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O/T How can I control voltage output?

Discussion in 'Off Topic Threads' started by Shooting Jack, Jul 31, 2011.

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  1. Shooting Jack

    Shooting Jack Active Member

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    I have a motor that is also a generator but it puts out 17 volts and my stereo will not stay on due to the high voltage. I've gone to radio shack to try to find something to fix this problem but no one there has a clue. Any simple fix out there that you know of? The stereo works fine just off the battery or when the motor is idling but as soons as the generator revs up the stereo starts cutting out. Jackie B.
     
  2. wireguy

    wireguy TS Member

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    Not enough info about the unit. If it is intended to deliver 12 nominal volts it should have some kind of regulator in the output circuit.
     
  3. chipking

    chipking TS Member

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    Zener Diode regulator


    The Zener Diode Regulator

    Zener Diodes can be used to produce a stabilised voltage output with low ripple under varying load current conditions. By passing a small current through the diode from a voltage source, via a suitable current limiting resistor (RS), the zener diode will conduct sufficient current to maintain a voltage drop of Vout. We remember from the previous tutorials that the DC output voltage from the half or full-wave rectifiers contains ripple superimposed onto the DC voltage and that as the load value changes so to does the average output voltage. By connecting a simple zener stabiliser circuit as shown below across the output of the rectifier, a more stable output voltage can be produced.

    Zener Diode Regulator


    [​IMG]


    Use a 12V Zener Diode. Tell the folks at radio shack this is what you want (show them the picture if needed but good luck with clerks) or talk to a old time radio or ham guy or repair shop for help. This will give you a very stable output.

    OR Talk to your local antique car guy and get a external voltage regulator like all the 50's and 60's autos used.

    --- Chip King ---
     
  4. halfmile

    halfmile Well-Known Member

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    And put it on a heat sink.

    The 70's era Norton, Triumph and BSA Motorcycles had one under the tank. It had an aluminum plate to dissipate the heat from the excess current.

    It was also blessed with a very handy stud mount and a common type 1/4 inch tab connector.

    Find one of those beauties and you are home free.

    HM
     
  5. Hal1225

    Hal1225 Member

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    How about a variable transformer hooked to your out put and set to 12V.

    Harry
     
  6. trapperpg

    trapperpg Member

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    The motorcycle regulators are probably going to be your best bet. Something such as this regulator for HD sportster.


    http://www.debrix.com/Black-Anodized-12-Volt-10AMP-Regulator-Harley-XL-S-p/16250-m1.htm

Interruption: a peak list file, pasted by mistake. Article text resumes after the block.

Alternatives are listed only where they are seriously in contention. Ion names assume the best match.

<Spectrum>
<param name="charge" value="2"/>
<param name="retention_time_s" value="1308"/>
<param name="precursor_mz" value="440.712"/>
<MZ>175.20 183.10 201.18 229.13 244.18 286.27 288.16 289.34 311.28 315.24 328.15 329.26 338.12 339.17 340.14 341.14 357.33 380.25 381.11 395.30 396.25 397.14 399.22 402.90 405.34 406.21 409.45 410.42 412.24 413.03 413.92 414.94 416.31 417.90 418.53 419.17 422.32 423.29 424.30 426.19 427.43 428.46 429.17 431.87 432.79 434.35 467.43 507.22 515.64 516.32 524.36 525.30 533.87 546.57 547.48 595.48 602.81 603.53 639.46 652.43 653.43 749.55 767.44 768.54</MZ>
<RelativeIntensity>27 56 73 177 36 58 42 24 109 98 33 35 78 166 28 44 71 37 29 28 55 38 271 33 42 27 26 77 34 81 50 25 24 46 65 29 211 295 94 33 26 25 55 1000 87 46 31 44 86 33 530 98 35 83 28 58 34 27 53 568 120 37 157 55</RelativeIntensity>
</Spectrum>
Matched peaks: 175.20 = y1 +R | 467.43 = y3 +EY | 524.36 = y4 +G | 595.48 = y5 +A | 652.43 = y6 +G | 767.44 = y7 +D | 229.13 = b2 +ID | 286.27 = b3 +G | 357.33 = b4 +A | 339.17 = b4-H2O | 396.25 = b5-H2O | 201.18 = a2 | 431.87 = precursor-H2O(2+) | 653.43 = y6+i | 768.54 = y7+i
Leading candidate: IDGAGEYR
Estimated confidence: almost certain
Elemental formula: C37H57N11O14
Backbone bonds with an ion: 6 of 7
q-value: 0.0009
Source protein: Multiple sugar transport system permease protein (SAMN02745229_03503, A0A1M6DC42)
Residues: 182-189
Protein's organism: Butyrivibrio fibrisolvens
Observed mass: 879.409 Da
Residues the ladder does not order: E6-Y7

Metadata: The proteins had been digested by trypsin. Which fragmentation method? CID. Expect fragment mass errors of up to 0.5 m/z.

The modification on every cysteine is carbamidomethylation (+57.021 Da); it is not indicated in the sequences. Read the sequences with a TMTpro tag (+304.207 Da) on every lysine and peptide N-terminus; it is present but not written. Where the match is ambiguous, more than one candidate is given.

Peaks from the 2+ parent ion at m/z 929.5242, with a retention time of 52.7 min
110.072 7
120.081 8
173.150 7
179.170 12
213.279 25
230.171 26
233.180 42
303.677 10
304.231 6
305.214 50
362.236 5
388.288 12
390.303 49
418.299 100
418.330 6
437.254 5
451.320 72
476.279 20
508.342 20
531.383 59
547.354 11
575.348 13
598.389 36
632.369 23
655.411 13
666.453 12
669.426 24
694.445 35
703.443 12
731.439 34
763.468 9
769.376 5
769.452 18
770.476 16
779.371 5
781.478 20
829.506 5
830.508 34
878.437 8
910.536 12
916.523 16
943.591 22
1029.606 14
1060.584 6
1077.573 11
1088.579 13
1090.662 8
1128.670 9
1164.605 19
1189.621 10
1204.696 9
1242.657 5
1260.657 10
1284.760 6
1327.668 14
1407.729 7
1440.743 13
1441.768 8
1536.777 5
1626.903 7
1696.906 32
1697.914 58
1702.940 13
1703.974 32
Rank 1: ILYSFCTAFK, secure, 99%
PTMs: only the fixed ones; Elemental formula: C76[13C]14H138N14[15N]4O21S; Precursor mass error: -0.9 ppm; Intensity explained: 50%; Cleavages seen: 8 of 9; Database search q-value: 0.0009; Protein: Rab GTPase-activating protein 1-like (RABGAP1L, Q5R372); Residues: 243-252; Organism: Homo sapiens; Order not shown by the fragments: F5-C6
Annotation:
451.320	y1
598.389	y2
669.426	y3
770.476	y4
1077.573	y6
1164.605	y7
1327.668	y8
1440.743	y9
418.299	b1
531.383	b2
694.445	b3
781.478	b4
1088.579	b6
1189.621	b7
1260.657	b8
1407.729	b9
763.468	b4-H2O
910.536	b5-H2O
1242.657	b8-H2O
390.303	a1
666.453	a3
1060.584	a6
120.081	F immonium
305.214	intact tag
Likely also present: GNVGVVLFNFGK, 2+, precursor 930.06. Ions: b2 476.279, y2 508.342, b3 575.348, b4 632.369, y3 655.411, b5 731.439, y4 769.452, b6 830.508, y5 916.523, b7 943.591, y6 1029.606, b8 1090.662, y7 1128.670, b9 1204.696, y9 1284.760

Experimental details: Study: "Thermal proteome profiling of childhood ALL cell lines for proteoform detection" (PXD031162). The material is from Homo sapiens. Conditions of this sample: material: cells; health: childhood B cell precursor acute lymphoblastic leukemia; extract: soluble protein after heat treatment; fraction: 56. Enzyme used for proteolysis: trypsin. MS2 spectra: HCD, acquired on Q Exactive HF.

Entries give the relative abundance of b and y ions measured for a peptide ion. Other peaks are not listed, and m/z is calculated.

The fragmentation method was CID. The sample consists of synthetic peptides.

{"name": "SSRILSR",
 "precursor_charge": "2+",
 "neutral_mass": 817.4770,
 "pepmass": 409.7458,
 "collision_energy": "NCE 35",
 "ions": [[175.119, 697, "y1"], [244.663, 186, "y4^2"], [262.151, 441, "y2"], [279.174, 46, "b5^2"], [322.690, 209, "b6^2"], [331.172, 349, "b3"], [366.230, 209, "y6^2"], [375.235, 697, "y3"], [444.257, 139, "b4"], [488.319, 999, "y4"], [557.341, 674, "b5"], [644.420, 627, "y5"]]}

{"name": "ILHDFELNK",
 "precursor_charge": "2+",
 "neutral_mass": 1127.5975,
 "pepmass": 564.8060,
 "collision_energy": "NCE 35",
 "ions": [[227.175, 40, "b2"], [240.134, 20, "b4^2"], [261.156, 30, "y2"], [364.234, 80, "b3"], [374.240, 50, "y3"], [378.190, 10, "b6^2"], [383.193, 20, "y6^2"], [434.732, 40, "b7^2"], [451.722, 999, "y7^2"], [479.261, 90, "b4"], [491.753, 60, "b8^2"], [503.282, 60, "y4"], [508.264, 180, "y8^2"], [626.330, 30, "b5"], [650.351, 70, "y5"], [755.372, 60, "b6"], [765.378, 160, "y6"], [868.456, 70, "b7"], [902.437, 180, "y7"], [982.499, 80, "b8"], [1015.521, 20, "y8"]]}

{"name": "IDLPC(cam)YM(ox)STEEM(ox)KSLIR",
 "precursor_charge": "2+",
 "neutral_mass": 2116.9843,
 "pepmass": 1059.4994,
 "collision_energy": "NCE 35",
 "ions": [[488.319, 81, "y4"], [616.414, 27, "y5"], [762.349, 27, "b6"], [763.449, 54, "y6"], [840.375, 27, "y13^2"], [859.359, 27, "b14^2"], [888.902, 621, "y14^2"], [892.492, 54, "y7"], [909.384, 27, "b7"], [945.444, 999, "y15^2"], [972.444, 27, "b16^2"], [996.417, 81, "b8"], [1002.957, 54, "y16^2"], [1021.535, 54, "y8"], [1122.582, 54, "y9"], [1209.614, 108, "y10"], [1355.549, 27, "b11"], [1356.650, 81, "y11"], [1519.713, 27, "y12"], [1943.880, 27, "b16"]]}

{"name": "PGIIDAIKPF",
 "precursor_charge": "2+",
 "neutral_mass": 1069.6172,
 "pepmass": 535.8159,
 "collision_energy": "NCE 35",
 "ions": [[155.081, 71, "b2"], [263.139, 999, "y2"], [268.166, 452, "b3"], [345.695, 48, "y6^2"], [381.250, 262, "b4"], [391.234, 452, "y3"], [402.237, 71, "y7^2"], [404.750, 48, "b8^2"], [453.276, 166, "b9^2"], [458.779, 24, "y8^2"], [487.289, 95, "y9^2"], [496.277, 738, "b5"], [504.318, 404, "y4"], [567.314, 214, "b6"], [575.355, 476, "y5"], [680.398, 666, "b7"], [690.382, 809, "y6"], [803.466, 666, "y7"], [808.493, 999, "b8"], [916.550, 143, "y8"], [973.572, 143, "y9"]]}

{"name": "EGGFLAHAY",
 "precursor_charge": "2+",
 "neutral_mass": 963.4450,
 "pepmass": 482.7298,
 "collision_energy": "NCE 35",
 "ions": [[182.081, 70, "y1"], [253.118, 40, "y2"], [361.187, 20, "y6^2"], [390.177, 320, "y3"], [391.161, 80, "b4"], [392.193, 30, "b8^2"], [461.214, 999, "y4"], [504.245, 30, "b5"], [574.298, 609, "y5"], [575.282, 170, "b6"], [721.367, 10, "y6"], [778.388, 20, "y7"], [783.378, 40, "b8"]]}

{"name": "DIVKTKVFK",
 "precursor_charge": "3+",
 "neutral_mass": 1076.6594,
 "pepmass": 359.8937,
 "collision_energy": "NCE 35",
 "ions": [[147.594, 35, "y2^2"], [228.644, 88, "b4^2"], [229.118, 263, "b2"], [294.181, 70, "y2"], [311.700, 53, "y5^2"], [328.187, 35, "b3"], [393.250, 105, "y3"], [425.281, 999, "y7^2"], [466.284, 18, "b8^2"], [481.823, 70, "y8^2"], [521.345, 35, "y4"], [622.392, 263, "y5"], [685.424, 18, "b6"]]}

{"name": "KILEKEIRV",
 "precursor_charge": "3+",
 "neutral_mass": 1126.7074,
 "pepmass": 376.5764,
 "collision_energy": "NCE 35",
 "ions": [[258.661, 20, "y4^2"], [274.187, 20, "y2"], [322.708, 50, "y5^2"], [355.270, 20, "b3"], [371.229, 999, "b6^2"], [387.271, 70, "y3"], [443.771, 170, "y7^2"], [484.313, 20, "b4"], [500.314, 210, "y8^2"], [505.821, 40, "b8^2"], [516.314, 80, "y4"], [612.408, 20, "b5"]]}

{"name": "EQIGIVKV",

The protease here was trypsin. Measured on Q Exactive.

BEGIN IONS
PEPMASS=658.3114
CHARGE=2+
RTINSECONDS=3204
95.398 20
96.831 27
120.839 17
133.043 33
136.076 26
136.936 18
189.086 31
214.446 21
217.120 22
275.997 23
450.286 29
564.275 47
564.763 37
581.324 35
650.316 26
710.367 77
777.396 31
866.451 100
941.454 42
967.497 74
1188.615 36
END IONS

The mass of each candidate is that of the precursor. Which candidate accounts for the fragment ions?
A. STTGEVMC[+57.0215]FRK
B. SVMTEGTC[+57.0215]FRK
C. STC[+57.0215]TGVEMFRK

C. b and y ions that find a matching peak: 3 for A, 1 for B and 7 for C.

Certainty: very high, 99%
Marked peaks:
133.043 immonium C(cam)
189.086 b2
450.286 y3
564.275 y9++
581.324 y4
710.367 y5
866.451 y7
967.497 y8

pg
     
  7. halfmile

    halfmile Well-Known Member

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    Some of the 70's Mopars had a solid state regulator on the firewall. El Cheapo at the salvage yard.

    HM
     
  8. Leo

    Leo Well-Known Member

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    Too bad radio shack only hires kids that play video games and talk on cell phones. Radio Shack does have a nice compact integrated circuit voltage regulator in their stock. As a matter of fact, they have a 5 volt and a 12 volt and are a convienient TO-220 case style. These are made to regulate an output, which is what you want. In addition to the 12 volts nominal need, you have to be concerned about the current (amps) also. Not all voltage regulator circuits can supply the needed amperage to power a stereo. Automotive regulators work by changing the stator input on the alternator to control the voltage on the Alternators output. That would not be a good application for your need. I don't have time now, but google "IC voltage regulator" and you will find more information.
     
  9. Leo

    Leo Well-Known Member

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    rjh, that looks like it will do it. At that price, it would not be worth buying the parts and making it yourself.
     
  10. Shooting Jack

    Shooting Jack Active Member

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    Thanks everyone. I contacted battery space for a regulator as it is exactly what I needed. I appreciate all of your responses. Jackie B.
     
  11. sliverbulletexpress

    sliverbulletexpress TS Member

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    Don't know about motorcycle regulators but old and new car regulators vary the field current in one way or another to limit the output of the generator/alternator, ain't gonna work for this application if you just try to put it inline to reduce the voltage. The old generator regulators had a set of points that sat there and vibrated to adjust the field current, newer ones use electronics.

    The battery space regulator on that page is rated for 4 amps, might not be enough for a kickin stereo.

    I would be looking into ways of adjusting the voltage at the generator. There should be a regulator of some kind on the generator. Is it military by any chance? Anything downstream that converts electricity into heat is very inefficient and will fail eventually.
     
  12. slic lee

    slic lee Active Member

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    Why spend money for a variable unless its just there, same for one with a diode, a plain solid 12 V for insurance a 13 volt bus fuse in front?
     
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